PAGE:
“When done correctly, microneedling creates a small ‘injury’ to the skin, which in turn can increase collagen and elastin production, improve scars and fine wrinkles, reduce hyperpigmentation, and rejuvenate the skin,” Lortscher says.

He warns against scaling up the size of the needle for faster results. “Deeper penetrations result in pinpoint bleeding and can offer more improvement. However, more aggressive treatments should be performed in-office,” Lortscher says.

Brauer suggests Fraxel, a laser treatment also used for acne scarring and pigmentation. “[It’s] a great treatment to help diminish fine lines and wrinkles and to renew the skin’s surface for a refreshed, youthful glow,” he says.

50s skin kit

  • dermarolling
  • Fraxel
  • SPF 50 sunscreen

Anti-aging essentials in your 60s and beyond

In the advent of our 60s, the most new and noticeable development is thinning of the skin. Topical treatments can continue to fight fine lines and hyperpigmentation and work toward improving firmness and texture. But Lortscher warns that they’re not enough to combat sagging due to lost volume in the face. Thankfully, there are less invasive options if you’re looking for more of a boost than a skin care routine can provide.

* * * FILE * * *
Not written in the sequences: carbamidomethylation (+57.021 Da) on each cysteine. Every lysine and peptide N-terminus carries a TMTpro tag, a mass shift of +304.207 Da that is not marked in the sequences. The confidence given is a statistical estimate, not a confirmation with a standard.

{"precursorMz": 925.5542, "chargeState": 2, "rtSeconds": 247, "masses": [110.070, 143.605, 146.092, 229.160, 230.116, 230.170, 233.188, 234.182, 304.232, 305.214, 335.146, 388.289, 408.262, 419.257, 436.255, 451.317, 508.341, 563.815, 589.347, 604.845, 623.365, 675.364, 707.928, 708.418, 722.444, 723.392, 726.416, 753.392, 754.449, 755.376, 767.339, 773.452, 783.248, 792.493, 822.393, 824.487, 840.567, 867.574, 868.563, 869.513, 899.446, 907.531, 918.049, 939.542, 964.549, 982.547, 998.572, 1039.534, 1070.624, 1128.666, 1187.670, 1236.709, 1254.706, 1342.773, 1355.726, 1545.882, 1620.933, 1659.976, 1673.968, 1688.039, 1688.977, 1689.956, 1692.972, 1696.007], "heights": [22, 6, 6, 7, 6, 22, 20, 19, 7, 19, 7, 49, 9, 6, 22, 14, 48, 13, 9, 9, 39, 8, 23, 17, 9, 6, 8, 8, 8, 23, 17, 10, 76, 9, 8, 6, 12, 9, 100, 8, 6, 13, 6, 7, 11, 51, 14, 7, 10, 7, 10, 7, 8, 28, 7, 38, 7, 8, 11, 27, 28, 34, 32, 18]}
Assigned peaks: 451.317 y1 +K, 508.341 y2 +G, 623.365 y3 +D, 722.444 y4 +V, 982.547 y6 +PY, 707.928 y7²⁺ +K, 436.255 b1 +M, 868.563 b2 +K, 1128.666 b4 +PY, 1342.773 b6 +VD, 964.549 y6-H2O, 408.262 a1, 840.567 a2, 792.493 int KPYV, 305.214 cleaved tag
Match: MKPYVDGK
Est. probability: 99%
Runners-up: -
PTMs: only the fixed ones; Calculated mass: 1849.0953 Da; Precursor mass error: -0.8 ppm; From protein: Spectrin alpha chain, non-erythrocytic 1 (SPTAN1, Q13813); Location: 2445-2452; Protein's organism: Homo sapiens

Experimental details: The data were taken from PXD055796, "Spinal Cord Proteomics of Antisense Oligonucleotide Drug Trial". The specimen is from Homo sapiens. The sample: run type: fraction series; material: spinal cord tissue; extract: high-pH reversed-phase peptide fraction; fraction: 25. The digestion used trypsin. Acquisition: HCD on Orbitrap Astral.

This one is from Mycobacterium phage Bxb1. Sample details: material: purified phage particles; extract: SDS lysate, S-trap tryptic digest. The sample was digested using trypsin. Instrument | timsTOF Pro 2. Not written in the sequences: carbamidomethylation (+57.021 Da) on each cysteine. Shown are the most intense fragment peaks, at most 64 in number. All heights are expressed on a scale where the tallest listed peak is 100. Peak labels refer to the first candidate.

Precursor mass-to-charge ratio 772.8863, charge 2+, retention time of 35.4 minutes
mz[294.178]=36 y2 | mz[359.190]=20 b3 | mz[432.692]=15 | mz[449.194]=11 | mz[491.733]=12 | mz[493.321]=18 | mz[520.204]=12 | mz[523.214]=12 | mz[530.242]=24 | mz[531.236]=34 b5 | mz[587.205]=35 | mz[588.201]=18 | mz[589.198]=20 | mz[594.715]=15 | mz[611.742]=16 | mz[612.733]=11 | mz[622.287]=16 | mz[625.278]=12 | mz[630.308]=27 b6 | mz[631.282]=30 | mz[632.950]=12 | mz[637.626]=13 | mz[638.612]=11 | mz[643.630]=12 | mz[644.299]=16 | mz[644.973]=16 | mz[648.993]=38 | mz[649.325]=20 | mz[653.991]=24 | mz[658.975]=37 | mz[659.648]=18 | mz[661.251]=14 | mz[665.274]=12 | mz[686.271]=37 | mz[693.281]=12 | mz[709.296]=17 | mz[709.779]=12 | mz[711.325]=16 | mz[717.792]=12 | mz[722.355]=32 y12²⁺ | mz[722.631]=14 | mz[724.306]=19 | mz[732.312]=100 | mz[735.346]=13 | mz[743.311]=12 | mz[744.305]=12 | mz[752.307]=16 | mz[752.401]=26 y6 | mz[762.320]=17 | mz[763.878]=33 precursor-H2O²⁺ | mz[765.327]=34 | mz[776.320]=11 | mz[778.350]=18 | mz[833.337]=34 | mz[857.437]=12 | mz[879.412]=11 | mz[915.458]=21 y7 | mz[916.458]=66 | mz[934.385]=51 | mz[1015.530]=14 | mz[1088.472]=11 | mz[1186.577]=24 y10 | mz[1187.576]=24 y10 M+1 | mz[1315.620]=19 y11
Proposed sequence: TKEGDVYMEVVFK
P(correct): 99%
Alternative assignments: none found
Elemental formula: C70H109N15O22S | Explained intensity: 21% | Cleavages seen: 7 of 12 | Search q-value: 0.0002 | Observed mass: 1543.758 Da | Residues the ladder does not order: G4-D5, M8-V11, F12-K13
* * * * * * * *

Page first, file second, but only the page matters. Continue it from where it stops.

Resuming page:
Lortscher advises plumping the tissue underneath loose skin with injections. “Volumizers such as Sculptra or Voluma, or fillers such as Radiesse, Restylane, and Juvederm, restore contours that have been lost, providing some ‘lift’ by supporting the overlying skin,” he says.

If your frown lines leave you feeling like it looks you’re having a Monday every day of the week, Brauer suggests Xeomin or Radiesse. Xeomin is better for treating frown lines while Radiesse is a filler that smooths moderate to severe facial wrinkles and folds, he says. Brauer also recommends Ultherapy. “[It] uses ultrasound technology to revive collagen production and lift and tighten skin naturally and nonsurgically,” he explains.

60s skin kit

  • volumizers, such as Sculptra and Voluma
  • fillers, such as Radiesse, Restylane, and Juvederm
  • Ultherapy, ultrasound therapy

Anti-aging essentials at any age

New technology has brought a wealth of minimally invasive procedures to fight the signs of aging, as well as new, less irritating topical treatments. But what’s the most effective method to combat the signs of aging? Preventing sun damage.

It’s easy to tell ourselves slipping out to the car for a quick errand without a hat or skipping sunscreen on a cloudy day is harmless. But Lortscher warns that UV damage will eventually catch up to us. “The hard part is there’s a delay between when sun exposure occurred and when its effects manifest,” he says.

So be kind to your current and future self. Skip sunbathing and the tanning booth, rock a hat and sunglasses, and always wear a broad-spectrum sunscreen. You’ll enjoy healthy, glowing skin for years to come.


Kate M. Watts is a science enthusiast and beauty writer who dreams of finishing her coffee before it cools. Her home is overrun with old books and demanding houseplants, and she’s accepted her best life comes with a fine patina of dog hair. You can find her on Twitter.